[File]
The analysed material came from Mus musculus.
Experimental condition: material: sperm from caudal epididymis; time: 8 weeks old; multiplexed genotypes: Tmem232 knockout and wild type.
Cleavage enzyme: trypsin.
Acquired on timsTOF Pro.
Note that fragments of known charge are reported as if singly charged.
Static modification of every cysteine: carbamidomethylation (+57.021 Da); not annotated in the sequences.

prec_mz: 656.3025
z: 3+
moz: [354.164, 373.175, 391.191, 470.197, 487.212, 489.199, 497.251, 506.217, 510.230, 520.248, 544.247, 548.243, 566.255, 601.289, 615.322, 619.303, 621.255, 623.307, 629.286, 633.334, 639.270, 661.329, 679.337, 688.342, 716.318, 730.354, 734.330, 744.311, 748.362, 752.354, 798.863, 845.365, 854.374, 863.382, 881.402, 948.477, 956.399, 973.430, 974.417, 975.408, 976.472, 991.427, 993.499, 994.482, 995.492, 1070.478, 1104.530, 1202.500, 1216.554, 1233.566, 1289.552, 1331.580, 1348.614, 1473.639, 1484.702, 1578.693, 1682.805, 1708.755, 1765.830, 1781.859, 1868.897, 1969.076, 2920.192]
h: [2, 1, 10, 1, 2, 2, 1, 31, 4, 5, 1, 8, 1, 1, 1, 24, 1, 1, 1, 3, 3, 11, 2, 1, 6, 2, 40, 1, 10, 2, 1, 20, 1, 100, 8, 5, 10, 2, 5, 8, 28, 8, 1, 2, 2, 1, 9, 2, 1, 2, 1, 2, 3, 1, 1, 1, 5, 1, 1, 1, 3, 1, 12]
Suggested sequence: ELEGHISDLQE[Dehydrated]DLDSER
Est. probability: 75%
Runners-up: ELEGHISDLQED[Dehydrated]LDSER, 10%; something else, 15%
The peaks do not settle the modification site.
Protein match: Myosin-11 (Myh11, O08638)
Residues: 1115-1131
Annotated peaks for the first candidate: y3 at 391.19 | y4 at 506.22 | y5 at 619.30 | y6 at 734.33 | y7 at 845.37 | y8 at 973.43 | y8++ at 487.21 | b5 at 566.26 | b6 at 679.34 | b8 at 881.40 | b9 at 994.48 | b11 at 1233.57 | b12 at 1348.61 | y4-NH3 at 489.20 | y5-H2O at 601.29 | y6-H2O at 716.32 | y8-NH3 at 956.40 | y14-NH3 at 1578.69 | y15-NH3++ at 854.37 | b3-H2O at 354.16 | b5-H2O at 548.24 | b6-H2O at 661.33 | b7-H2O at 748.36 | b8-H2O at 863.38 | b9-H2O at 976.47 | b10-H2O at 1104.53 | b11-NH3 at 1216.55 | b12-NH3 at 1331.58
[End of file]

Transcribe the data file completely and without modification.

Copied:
The analysed material came from Mus musculus.
Experimental condition: material: sperm from caudal epididymis; time: 8 weeks old; multiplexed genotypes: Tmem232 knockout and wild type.
Cleavage enzyme: trypsin.
Acquired on timsTOF Pro.
Note that fragments of known charge are reported as if singly charged.
Static modification of every cysteine: carbamidomethylation (+57.021 Da); not annotated in the sequences.

prec_mz: 656.3025
z: 3+
moz: [354.164, 373.175, 391.191, 470.197, 487.212, 489.199, 497.251, 506.217, 510.230, 520.248, 544.247, 548.243, 566.255, 601.289, 615.322, 619.303, 621.255, 623.307, 629.286, 633.334, 639.270, 661.329, 679.337, 688.342, 716.318, 730.354, 734.330, 744.311, 748.362, 752.354, 798.863, 845.365, 854.374, 863.382, 881.402, 948.477, 956.399, 973.430, 974.417, 975.408, 976.472, 991.427, 993.499, 994.482, 995.492, 1070.478, 1104.530, 1202.500, 1216.554, 1233.566, 1289.552, 1331.580, 1348.614, 1473.639, 1484.702, 1578.693, 1682.805, 1708.755, 1765.830, 1781.859, 1868.897, 1969.076, 2920.192]
h: [2, 1, 10, 1, 2, 2, 1, 31, 4, 5, 1, 8, 1, 1, 1, 24, 1, 1, 1, 3, 3, 11, 2, 1, 6, 2, 40, 1, 10, 2, 1, 20, 1, 100, 8, 5, 10, 2, 5, 8, 28, 8, 1, 2, 2, 1, 9, 2, 1, 2, 1, 2, 3, 1, 1, 1, 5, 1, 1, 1, 3, 1, 12]
Suggested sequence: ELEGHISDLQE[Dehydrated]DLDSER
Est. probability: 75%
Runners-up: ELEGHISDLQED[Dehydrated]LDSER, 10%; something else, 15%
The peaks do not settle the modification site.
Protein match: Myosin-11 (Myh11, O08638)
Residues: 1115-1131
Annotated peaks for the first candidate: y3 at 391.19 | y4 at 506.22 | y5 at 619.30 | y6 at 734.33 | y7 at 845.37 | y8 at 973.43 | y8++ at 487.21 | b5 at 566.26 | b6 at 679.34 | b8 at 881.40 | b9 at 994.48 | b11 at 1233.57 | b12 at 1348.61 | y4-NH3 at 489.20 | y5-H2O at 601.29 | y6-H2O at 716.32 | y8-NH3 at 956.40 | y14-NH3 at 1578.69 | y15-NH3++ at 854.37 | b3-H2O at 354.16 | b5-H2O at 548.24 | b6-H2O at 661.33 | b7-H2O at 748.36 | b8-H2O at 863.38 | b9-H2O at 976.47 | b10-H2O at 1104.53 | b11-NH3 at 1216.55 | b12-NH3 at 1331.58